Sounds of a Frozen Lake

The northern lights have seen queer sights, but the strangest they ever did see, was that night on the barge of Lake LaMarge, I cremated Sam McGee…..

My apologies to Canada’s best known poet, Robert Service, but whenever I am on the shore of a frozen lake in winter his words come to mind. They are words that stick in your head like an arrow, and occasionally something happens, you bump the arrow and are reminded it is there. I guess that is what made him famous. I’m apparently not famous, because I cannot remember what I wrote yesterday….

Tonight on our lake, the moon is full, I watched it rising above the tree tops on the opposite shore. It rose like a great white spotlight, and as it went higher in the night sky, the lake took on a ghostly white glow.

I spent a few minutes in the below zero cold, listening to the second greatest thing about being beside a frozen lake, the sounds of a frozen lake.

The ice is alive, it creaks and groans, and sometimes bellows. Sometimes the ice cracks with thunderous bangs, and other times a tinkeling whisper, and occasionally you hear the distinct zipping sound of a crack happening as one piece of ice splits free of another and a narrow opening shoots across the lake.

Temperature Changes

Science tells me that the sounds I am hearing are caused by temperature changes. As the lake freezes or thaws, it expands and contracts, and those expansions and contractions force cracks in the ice.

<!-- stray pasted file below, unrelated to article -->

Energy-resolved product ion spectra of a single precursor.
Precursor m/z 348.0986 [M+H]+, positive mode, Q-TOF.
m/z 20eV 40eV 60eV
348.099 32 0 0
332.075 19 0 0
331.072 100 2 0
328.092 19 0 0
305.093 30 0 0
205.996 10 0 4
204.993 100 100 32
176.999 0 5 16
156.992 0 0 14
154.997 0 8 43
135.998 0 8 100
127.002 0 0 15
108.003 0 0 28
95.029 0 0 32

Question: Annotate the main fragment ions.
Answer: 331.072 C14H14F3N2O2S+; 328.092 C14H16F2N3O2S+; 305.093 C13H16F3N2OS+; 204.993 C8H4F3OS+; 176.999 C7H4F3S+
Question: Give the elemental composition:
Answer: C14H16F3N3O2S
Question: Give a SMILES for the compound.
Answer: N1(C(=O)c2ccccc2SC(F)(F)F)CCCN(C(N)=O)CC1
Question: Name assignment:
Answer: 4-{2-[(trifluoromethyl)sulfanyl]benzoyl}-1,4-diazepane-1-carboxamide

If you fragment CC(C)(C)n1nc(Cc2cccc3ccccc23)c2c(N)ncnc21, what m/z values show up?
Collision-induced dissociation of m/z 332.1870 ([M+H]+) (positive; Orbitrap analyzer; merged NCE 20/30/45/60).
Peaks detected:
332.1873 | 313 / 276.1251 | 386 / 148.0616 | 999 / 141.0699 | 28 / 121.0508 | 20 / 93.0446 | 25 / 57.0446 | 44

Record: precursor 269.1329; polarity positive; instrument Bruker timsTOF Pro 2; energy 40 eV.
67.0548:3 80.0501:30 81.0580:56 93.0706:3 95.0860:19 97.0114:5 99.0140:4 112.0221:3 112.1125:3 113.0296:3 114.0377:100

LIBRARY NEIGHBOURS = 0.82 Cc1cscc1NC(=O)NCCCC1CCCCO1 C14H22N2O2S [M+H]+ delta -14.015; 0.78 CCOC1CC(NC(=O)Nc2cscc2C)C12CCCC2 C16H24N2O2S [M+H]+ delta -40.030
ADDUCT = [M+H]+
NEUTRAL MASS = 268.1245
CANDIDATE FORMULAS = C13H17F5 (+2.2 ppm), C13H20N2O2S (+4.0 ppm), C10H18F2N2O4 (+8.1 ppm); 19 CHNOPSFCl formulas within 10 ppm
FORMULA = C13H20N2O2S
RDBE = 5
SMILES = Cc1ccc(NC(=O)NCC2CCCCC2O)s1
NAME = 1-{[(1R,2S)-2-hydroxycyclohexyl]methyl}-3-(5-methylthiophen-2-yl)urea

The sounds fluctuate. From long booming cracks to quick crackling snaps. The variation in what I hear depends on where the crack starts in relation to where I am standing, the depth of the ice, the length of the crack and probably the depth of the water beneath them.

Snow Muffles The Sounds

Today on our lake, there is little or no snow. That lack of snow, which acts as sound insulation is why I was able to enjoy such a wide range of loud sounds. I’m also in a place where there is a wide expanse of lake, probably close to a mile, which facilitates long cracks in the ice, resulting in particularly loud sounds.

Cracks and Booms

It’s interesting that we hear both cracks and booms. The higher frequency sounds are transmitted to the listener faster, and the sound we hear is “higher”.

The lower frequency, which is associated with the deeper booming sounds, travel slower and take longer to reach the listener and appear to last longer. What you hear can depend on where you are standing.

As the temperature drops, more ice is created, which rapidly expands, placing the ice under strain which results in a crack opening, the ice essentially breaks, and when it does, it breaks quickly, and that is the fast cracking sound you hear. If conditions are right and you are in the right place at the right time, that cracking will sound more like a long low rumble as the lower frequency sounds take a little longer to reach you.

On the other hand, the above could be all bunk. It is much more likely that the sounds are the bellows and cries of Lake Gods who are annoyed as heck that the water has frozen. I like that explanation better.

For you conspiracy theorists, the sounds could also caused by some kind of hi-tech scanners beaming sound waves down from satellites bouncing off the ice and controlling your thoughts….just saying.

Remember, the ice is eventually going to melt and when it does, you will want to be out on the lake in your boat. Now is the time to get your boat operator card, I took the online course from to obtain proof of competency to operate a powerboat in Canada. Yup, got my new boat licence and you can too, do it today.
Get Your Boating License — It‘s The Law!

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